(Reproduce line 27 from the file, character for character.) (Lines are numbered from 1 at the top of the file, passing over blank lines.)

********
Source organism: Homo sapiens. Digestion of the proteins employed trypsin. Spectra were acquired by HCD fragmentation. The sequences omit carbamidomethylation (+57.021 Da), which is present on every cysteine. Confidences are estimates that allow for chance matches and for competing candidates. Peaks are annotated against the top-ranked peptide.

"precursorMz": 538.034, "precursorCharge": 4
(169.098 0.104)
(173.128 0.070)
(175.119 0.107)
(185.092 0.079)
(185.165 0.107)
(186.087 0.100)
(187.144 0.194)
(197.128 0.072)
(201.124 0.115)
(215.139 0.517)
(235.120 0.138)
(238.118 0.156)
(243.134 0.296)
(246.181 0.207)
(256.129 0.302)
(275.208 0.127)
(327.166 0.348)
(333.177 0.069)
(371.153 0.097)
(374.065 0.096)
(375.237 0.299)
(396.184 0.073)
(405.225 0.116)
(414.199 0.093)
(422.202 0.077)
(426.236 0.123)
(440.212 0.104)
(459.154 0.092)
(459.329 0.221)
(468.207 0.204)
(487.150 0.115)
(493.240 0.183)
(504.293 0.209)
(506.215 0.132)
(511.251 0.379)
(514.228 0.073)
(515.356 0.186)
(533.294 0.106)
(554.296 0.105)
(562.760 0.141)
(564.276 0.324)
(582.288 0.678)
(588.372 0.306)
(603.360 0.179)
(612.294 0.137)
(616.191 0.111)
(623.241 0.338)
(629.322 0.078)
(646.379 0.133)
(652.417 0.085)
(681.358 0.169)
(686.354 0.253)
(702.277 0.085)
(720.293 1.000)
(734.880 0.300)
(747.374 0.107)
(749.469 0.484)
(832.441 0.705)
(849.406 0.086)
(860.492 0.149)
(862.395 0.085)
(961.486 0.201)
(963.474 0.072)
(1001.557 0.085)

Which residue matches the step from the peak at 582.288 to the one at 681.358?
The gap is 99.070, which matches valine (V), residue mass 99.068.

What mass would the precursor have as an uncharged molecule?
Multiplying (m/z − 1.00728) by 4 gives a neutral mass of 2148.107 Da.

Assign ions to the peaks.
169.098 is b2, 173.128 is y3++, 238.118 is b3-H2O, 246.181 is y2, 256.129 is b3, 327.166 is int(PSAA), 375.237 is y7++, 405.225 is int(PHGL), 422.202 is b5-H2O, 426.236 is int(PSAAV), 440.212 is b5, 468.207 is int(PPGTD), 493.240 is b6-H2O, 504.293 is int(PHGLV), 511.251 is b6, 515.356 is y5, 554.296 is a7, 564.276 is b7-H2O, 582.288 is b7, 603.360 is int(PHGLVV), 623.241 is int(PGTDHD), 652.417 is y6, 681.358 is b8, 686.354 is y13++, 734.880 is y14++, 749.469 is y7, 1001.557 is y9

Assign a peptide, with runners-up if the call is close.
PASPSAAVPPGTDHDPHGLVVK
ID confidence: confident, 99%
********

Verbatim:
(422.202 0.077)